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How Many Companies Will Go Under Because Of The Petrol Prices?

Submitted by: Garry Hudson

With recent hikes in fuel prices they add significantly to the cost of some businesses. Those engaged in logistics or other fuel intensive industries such as mining and agriculture bear the brunt of the increase since they have to pay for fuel today but cannot realise income until goods are sold or services performed. That means there can be additional cash flow pressures on funding the cost and at a time when banks have restricted lending this can send an otherwise profitable business to the wall.

The impending April rise in fuel duty of around 5p per litre will add another 14,000 per year to the costs of a haulier running a typical 10 truck fleet. That cost has to be recovered somehow and although most hauliers have fuel price escalator contracts it is common for some of the costs to stick with the haulier. This could be a disaster for some companies who are already finding it a struggle

But the fuel price hike comes at a time when businesses are also to suffer a reduction in other government help. HMRC had introduced a support measure that allowed companies more time to pay their tax and VAT bills. This measure is being slowly wound down so the impact of fuel price rises will increase as money has to be found to pay tax bills on time. Martin Williams, Managing Director of one of the UK’s leading commercial credit reference agencies, says that this measure is likely to see an increase in business failures in 2011 as companies not only struggle to pay their tax bills but their fuel and general utility bills.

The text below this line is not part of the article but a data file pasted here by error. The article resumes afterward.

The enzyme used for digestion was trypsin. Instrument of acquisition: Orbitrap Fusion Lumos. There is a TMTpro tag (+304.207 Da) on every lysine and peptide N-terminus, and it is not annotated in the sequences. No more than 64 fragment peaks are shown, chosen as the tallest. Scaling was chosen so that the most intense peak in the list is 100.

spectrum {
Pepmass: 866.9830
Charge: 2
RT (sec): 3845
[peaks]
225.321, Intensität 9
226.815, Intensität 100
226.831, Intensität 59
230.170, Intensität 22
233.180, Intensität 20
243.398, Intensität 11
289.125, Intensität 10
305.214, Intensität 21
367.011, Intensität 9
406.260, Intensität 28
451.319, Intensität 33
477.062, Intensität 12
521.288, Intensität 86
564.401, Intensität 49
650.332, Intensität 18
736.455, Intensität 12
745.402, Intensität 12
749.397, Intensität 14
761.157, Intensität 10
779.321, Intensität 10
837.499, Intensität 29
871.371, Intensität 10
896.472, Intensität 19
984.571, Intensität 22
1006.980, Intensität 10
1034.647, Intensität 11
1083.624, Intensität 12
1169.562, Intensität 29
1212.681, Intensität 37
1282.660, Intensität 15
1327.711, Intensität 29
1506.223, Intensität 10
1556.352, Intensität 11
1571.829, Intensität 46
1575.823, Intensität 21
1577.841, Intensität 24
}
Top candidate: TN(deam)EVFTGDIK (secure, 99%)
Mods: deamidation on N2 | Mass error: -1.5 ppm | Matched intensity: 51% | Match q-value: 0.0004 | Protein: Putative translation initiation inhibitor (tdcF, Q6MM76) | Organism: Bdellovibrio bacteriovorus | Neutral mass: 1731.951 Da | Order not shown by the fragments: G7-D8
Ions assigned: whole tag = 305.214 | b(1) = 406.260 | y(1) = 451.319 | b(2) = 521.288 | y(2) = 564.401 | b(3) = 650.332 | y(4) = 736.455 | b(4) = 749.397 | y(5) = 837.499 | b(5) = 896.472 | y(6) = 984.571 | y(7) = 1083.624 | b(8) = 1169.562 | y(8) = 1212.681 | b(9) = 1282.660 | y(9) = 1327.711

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So fuel price increases can be just one reason why businesses fail. However it tends to be a range of factors that all impact in a small way that accumulate to send a business under. Fuel price increases can be passed on through well negotiated contracts but increased competition will force the smaller players out of the market as more efficient and aggressive players manage the process better. And that means the small business community with less negotiating muscle are likely to be to worst affected in the supply chain.

A 0.76p increase on the 1st January 2011 brought the duty rate for the main road fuels up to 58.95p per litre. This coincided with the 2.5% increase in VAT rate, which is now at record high of 20%

But with fuel now receiving somewhere near 70% tax on the costs many people believe that this is just another way to gain more money to cover the deficit in the budget.

To break petrol cost down easier if a litre of petrol was 126.9p 58.95p of this is on duty, 41.8p on the product, 21.15p on vat and 5p to the retailer/delivery, this is not including the tax that the government will receive from the business and retailers

90% of the reasons business fail can be tracked back to poor management. However, physical factors such as a major hike in a core cost component can stretch the capabilities of any business to survive.

About the Author: Garry Hudson writes about all things debt and financial related and currently works for Baines and Ernst who help people

clear their debt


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